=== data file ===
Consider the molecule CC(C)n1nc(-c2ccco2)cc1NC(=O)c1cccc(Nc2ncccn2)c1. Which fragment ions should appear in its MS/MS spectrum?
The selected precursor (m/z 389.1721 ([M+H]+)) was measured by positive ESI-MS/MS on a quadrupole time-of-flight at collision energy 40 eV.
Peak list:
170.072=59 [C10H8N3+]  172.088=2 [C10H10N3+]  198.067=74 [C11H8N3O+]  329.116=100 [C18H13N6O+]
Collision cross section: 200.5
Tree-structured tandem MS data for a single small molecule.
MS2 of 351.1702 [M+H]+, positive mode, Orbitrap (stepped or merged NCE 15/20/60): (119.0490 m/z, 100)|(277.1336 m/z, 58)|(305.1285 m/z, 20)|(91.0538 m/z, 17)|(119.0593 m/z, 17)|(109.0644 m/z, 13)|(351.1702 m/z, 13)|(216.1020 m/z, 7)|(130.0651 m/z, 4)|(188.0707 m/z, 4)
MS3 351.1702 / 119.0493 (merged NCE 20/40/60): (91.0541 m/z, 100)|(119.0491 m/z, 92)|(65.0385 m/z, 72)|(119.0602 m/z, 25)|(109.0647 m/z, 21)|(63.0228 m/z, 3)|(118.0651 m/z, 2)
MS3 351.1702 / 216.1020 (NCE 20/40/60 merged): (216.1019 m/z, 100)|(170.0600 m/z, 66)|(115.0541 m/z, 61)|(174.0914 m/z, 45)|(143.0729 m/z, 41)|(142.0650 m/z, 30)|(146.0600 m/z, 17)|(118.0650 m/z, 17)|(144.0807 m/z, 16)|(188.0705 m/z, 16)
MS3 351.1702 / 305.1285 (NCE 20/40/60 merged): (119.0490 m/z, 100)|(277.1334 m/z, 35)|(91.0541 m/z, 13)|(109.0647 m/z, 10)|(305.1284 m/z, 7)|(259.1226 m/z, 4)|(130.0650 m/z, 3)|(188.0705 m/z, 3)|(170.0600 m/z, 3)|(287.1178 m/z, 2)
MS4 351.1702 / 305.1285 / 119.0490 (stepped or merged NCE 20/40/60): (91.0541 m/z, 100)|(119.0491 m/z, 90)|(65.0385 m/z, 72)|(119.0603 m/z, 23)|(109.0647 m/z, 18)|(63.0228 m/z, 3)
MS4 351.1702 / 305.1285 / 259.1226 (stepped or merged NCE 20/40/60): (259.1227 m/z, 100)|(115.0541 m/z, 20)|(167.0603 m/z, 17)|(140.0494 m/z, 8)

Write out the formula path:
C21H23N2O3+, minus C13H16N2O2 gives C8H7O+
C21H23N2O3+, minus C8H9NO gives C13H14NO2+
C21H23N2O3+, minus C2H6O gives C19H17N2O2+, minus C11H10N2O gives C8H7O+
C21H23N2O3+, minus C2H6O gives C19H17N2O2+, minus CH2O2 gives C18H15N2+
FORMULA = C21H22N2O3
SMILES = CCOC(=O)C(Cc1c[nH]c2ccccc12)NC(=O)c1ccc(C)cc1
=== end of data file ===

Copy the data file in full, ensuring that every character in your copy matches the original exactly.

Consider the molecule CC(C)n1nc(-c2ccco2)cc1NC(=O)c1cccc(Nc2ncccn2)c1. Which fragment ions should appear in its MS/MS spectrum?
The selected precursor (m/z 389.1721 ([M+H]+)) was measured by positive ESI-MS/MS on a quadrupole time-of-flight at collision energy 40 eV.
Peak list:
170.072=59 [C10H8N3+]  172.088=2 [C10H10N3+]  198.067=74 [C11H8N3O+]  329.116=100 [C18H13N6O+]
Collision cross section: 200.5
Tree-structured tandem MS data for a single small molecule.
MS2 of 351.1702 [M+H]+, positive mode, Orbitrap (stepped or merged NCE 15/20/60): (119.0490 m/z, 100)|(277.1336 m/z, 58)|(305.1285 m/z, 20)|(91.0538 m/z, 17)|(119.0593 m/z, 17)|(109.0644 m/z, 13)|(351.1702 m/z, 13)|(216.1020 m/z, 7)|(130.0651 m/z, 4)|(188.0707 m/z, 4)
MS3 351.1702 / 119.0493 (merged NCE 20/40/60): (91.0541 m/z, 100)|(119.0491 m/z, 92)|(65.0385 m/z, 72)|(119.0602 m/z, 25)|(109.0647 m/z, 21)|(63.0228 m/z, 3)|(118.0651 m/z, 2)
MS3 351.1702 / 216.1020 (NCE 20/40/60 merged): (216.1019 m/z, 100)|(170.0600 m/z, 66)|(115.0541 m/z, 61)|(174.0914 m/z, 45)|(143.0729 m/z, 41)|(142.0650 m/z, 30)|(146.0600 m/z, 17)|(118.0650 m/z, 17)|(144.0807 m/z, 16)|(188.0705 m/z, 16)
MS3 351.1702 / 305.1285 (NCE 20/40/60 merged): (119.0490 m/z, 100)|(277.1334 m/z, 35)|(91.0541 m/z, 13)|(109.0647 m/z, 10)|(305.1284 m/z, 7)|(259.1226 m/z, 4)|(130.0650 m/z, 3)|(188.0705 m/z, 3)|(170.0600 m/z, 3)|(287.1178 m/z, 2)
MS4 351.1702 / 305.1285 / 119.0490 (stepped or merged NCE 20/40/60): (91.0541 m/z, 100)|(119.0491 m/z, 90)|(65.0385 m/z, 72)|(119.0603 m/z, 23)|(109.0647 m/z, 18)|(63.0228 m/z, 3)
MS4 351.1702 / 305.1285 / 259.1226 (stepped or merged NCE 20/40/60): (259.1227 m/z, 100)|(115.0541 m/z, 20)|(167.0603 m/z, 17)|(140.0494 m/z, 8)

Write out the formula path:
C21H23N2O3+, minus C13H16N2O2 gives C8H7O+
C21H23N2O3+, minus C8H9NO gives C13H14NO2+
C21H23N2O3+, minus C2H6O gives C19H17N2O2+, minus C11H10N2O gives C8H7O+
C21H23N2O3+, minus C2H6O gives C19H17N2O2+, minus CH2O2 gives C18H15N2+
FORMULA = C21H22N2O3
SMILES = CCOC(=O)C(Cc1c[nH]c2ccccc12)NC(=O)c1ccc(C)cc1